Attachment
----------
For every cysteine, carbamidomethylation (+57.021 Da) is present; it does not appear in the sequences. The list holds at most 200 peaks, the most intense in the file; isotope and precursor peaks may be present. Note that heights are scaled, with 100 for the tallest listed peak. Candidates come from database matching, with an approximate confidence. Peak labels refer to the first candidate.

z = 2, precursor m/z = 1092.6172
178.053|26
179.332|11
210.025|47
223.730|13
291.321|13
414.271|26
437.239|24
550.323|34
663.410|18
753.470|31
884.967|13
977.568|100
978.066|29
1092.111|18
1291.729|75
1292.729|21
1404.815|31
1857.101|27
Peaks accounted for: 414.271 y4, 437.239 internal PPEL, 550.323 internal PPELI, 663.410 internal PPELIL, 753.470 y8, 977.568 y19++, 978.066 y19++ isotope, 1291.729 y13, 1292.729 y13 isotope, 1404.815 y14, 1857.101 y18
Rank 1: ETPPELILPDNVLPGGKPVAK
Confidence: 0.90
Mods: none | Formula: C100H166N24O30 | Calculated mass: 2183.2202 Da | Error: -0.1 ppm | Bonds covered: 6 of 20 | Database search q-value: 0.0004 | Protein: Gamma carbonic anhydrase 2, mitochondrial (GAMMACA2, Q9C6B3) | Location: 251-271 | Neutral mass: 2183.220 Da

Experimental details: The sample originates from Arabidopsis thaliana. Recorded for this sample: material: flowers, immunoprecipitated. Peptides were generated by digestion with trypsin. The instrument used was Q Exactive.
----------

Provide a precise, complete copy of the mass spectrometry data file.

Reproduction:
For every cysteine, carbamidomethylation (+57.021 Da) is present; it does not appear in the sequences. The list holds at most 200 peaks, the most intense in the file; isotope and precursor peaks may be present. Note that heights are scaled, with 100 for the tallest listed peak. Candidates come from database matching, with an approximate confidence. Peak labels refer to the first candidate.

z = 2, precursor m/z = 1092.6172
178.053|26
179.332|11
210.025|47
223.730|13
291.321|13
414.271|26
437.239|24
550.323|34
663.410|18
753.470|31
884.967|13
977.568|100
978.066|29
1092.111|18
1291.729|75
1292.729|21
1404.815|31
1857.101|27
Peaks accounted for: 414.271 y4, 437.239 internal PPEL, 550.323 internal PPELI, 663.410 internal PPELIL, 753.470 y8, 977.568 y19++, 978.066 y19++ isotope, 1291.729 y13, 1292.729 y13 isotope, 1404.815 y14, 1857.101 y18
Rank 1: ETPPELILPDNVLPGGKPVAK
Confidence: 0.90
Mods: none | Formula: C100H166N24O30 | Calculated mass: 2183.2202 Da | Error: -0.1 ppm | Bonds covered: 6 of 20 | Database search q-value: 0.0004 | Protein: Gamma carbonic anhydrase 2, mitochondrial (GAMMACA2, Q9C6B3) | Location: 251-271 | Neutral mass: 2183.220 Da

Experimental details: The sample originates from Arabidopsis thaliana. Recorded for this sample: material: flowers, immunoprecipitated. Peptides were generated by digestion with trypsin. The instrument used was Q Exactive.